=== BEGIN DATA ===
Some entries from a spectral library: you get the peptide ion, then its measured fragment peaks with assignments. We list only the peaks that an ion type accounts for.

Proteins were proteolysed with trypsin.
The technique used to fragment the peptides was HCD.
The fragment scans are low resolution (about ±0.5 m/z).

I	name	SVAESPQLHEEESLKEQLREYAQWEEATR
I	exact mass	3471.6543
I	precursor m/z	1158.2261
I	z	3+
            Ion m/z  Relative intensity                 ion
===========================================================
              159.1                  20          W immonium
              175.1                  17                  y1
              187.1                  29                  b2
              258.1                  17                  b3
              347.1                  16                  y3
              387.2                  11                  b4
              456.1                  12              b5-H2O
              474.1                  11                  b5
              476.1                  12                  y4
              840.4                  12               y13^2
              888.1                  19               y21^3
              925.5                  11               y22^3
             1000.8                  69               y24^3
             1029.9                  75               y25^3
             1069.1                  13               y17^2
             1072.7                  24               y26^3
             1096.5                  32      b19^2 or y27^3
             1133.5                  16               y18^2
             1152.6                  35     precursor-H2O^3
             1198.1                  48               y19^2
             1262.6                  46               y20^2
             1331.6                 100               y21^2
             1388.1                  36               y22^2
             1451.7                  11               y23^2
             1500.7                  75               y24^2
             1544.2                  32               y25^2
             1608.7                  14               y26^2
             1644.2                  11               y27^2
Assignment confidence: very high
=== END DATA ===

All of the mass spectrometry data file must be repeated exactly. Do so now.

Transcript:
Some entries from a spectral library: you get the peptide ion, then its measured fragment peaks with assignments. We list only the peaks that an ion type accounts for.

Proteins were proteolysed with trypsin.
The technique used to fragment the peptides was HCD.
The fragment scans are low resolution (about ±0.5 m/z).

I	name	SVAESPQLHEEESLKEQLREYAQWEEATR
I	exact mass	3471.6543
I	precursor m/z	1158.2261
I	z	3+
            Ion m/z  Relative intensity                 ion
===========================================================
              159.1                  20          W immonium
              175.1                  17                  y1
              187.1                  29                  b2
              258.1                  17                  b3
              347.1                  16                  y3
              387.2                  11                  b4
              456.1                  12              b5-H2O
              474.1                  11                  b5
              476.1                  12                  y4
              840.4                  12               y13^2
              888.1                  19               y21^3
              925.5                  11               y22^3
             1000.8                  69               y24^3
             1029.9                  75               y25^3
             1069.1                  13               y17^2
             1072.7                  24               y26^3
             1096.5                  32      b19^2 or y27^3
             1133.5                  16               y18^2
             1152.6                  35     precursor-H2O^3
             1198.1                  48               y19^2
             1262.6                  46               y20^2
             1331.6                 100               y21^2
             1388.1                  36               y22^2
             1451.7                  11               y23^2
             1500.7                  75               y24^2
             1544.2                  32               y25^2
             1608.7                  14               y26^2
             1644.2                  11               y27^2
Assignment confidence: very high